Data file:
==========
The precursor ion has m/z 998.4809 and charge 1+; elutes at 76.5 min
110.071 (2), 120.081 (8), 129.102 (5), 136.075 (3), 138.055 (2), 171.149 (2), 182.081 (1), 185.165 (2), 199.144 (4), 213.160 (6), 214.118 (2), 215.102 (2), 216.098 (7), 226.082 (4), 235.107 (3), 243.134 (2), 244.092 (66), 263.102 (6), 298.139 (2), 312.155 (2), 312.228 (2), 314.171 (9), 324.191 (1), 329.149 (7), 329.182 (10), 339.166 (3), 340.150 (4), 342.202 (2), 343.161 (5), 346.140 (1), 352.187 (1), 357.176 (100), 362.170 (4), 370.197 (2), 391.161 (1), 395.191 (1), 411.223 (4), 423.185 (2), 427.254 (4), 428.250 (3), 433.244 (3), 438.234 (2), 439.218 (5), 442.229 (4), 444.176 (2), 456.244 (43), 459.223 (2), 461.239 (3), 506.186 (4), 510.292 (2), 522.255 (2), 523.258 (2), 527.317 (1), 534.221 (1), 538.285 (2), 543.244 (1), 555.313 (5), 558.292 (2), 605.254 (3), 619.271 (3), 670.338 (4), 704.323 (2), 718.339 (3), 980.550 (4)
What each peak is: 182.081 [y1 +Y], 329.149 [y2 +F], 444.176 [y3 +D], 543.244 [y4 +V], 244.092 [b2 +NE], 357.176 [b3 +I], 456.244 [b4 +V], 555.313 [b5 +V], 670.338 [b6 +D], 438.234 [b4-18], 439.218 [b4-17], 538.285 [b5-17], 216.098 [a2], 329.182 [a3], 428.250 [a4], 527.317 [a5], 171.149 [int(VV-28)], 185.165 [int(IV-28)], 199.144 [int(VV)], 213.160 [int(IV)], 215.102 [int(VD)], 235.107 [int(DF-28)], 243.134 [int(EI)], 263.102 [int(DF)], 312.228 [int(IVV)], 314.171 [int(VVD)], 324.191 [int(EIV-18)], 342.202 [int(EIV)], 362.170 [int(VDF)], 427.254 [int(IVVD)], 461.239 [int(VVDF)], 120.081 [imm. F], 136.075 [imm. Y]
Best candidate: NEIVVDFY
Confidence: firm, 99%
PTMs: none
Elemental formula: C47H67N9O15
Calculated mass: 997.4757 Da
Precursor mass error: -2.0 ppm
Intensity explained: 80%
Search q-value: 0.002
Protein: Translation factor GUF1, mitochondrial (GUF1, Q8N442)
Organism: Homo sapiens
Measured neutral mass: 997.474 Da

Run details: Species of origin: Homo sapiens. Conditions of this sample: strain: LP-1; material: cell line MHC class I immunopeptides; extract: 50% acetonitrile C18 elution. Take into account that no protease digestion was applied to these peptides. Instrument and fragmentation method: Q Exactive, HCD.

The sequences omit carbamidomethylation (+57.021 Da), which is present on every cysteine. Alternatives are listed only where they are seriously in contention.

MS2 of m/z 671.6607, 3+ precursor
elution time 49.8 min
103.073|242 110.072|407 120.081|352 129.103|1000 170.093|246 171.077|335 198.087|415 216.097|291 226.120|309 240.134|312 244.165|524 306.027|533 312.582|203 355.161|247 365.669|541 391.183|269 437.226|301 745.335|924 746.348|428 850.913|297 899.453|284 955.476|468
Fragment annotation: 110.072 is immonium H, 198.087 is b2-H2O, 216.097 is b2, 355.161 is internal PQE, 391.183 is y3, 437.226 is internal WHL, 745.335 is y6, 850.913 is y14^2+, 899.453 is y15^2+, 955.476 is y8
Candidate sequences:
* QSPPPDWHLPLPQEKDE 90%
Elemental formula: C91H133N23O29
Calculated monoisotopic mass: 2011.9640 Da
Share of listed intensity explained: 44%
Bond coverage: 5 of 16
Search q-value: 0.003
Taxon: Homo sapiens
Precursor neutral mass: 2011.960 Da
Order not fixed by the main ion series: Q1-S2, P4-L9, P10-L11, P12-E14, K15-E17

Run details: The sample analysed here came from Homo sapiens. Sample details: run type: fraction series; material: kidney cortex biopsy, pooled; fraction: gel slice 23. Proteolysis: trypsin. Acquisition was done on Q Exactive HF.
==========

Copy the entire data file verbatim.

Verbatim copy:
The precursor ion has m/z 998.4809 and charge 1+; elutes at 76.5 min
110.071 (2), 120.081 (8), 129.102 (5), 136.075 (3), 138.055 (2), 171.149 (2), 182.081 (1), 185.165 (2), 199.144 (4), 213.160 (6), 214.118 (2), 215.102 (2), 216.098 (7), 226.082 (4), 235.107 (3), 243.134 (2), 244.092 (66), 263.102 (6), 298.139 (2), 312.155 (2), 312.228 (2), 314.171 (9), 324.191 (1), 329.149 (7), 329.182 (10), 339.166 (3), 340.150 (4), 342.202 (2), 343.161 (5), 346.140 (1), 352.187 (1), 357.176 (100), 362.170 (4), 370.197 (2), 391.161 (1), 395.191 (1), 411.223 (4), 423.185 (2), 427.254 (4), 428.250 (3), 433.244 (3), 438.234 (2), 439.218 (5), 442.229 (4), 444.176 (2), 456.244 (43), 459.223 (2), 461.239 (3), 506.186 (4), 510.292 (2), 522.255 (2), 523.258 (2), 527.317 (1), 534.221 (1), 538.285 (2), 543.244 (1), 555.313 (5), 558.292 (2), 605.254 (3), 619.271 (3), 670.338 (4), 704.323 (2), 718.339 (3), 980.550 (4)
What each peak is: 182.081 [y1 +Y], 329.149 [y2 +F], 444.176 [y3 +D], 543.244 [y4 +V], 244.092 [b2 +NE], 357.176 [b3 +I], 456.244 [b4 +V], 555.313 [b5 +V], 670.338 [b6 +D], 438.234 [b4-18], 439.218 [b4-17], 538.285 [b5-17], 216.098 [a2], 329.182 [a3], 428.250 [a4], 527.317 [a5], 171.149 [int(VV-28)], 185.165 [int(IV-28)], 199.144 [int(VV)], 213.160 [int(IV)], 215.102 [int(VD)], 235.107 [int(DF-28)], 243.134 [int(EI)], 263.102 [int(DF)], 312.228 [int(IVV)], 314.171 [int(VVD)], 324.191 [int(EIV-18)], 342.202 [int(EIV)], 362.170 [int(VDF)], 427.254 [int(IVVD)], 461.239 [int(VVDF)], 120.081 [imm. F], 136.075 [imm. Y]
Best candidate: NEIVVDFY
Confidence: firm, 99%
PTMs: none
Elemental formula: C47H67N9O15
Calculated mass: 997.4757 Da
Precursor mass error: -2.0 ppm
Intensity explained: 80%
Search q-value: 0.002
Protein: Translation factor GUF1, mitochondrial (GUF1, Q8N442)
Organism: Homo sapiens
Measured neutral mass: 997.474 Da

Run details: Species of origin: Homo sapiens. Conditions of this sample: strain: LP-1; material: cell line MHC class I immunopeptides; extract: 50% acetonitrile C18 elution. Take into account that no protease digestion was applied to these peptides. Instrument and fragmentation method: Q Exactive, HCD.

The sequences omit carbamidomethylation (+57.021 Da), which is present on every cysteine. Alternatives are listed only where they are seriously in contention.

MS2 of m/z 671.6607, 3+ precursor
elution time 49.8 min
103.073|242 110.072|407 120.081|352 129.103|1000 170.093|246 171.077|335 198.087|415 216.097|291 226.120|309 240.134|312 244.165|524 306.027|533 312.582|203 355.161|247 365.669|541 391.183|269 437.226|301 745.335|924 746.348|428 850.913|297 899.453|284 955.476|468
Fragment annotation: 110.072 is immonium H, 198.087 is b2-H2O, 216.097 is b2, 355.161 is internal PQE, 391.183 is y3, 437.226 is internal WHL, 745.335 is y6, 850.913 is y14^2+, 899.453 is y15^2+, 955.476 is y8
Candidate sequences:
* QSPPPDWHLPLPQEKDE 90%
Elemental formula: C91H133N23O29
Calculated monoisotopic mass: 2011.9640 Da
Share of listed intensity explained: 44%
Bond coverage: 5 of 16
Search q-value: 0.003
Taxon: Homo sapiens
Precursor neutral mass: 2011.960 Da
Order not fixed by the main ion series: Q1-S2, P4-L9, P10-L11, P12-E14, K15-E17

Run details: The sample analysed here came from Homo sapiens. Sample details: run type: fraction series; material: kidney cortex biopsy, pooled; fraction: gel slice 23. Proteolysis: trypsin. Acquisition was done on Q Exactive HF.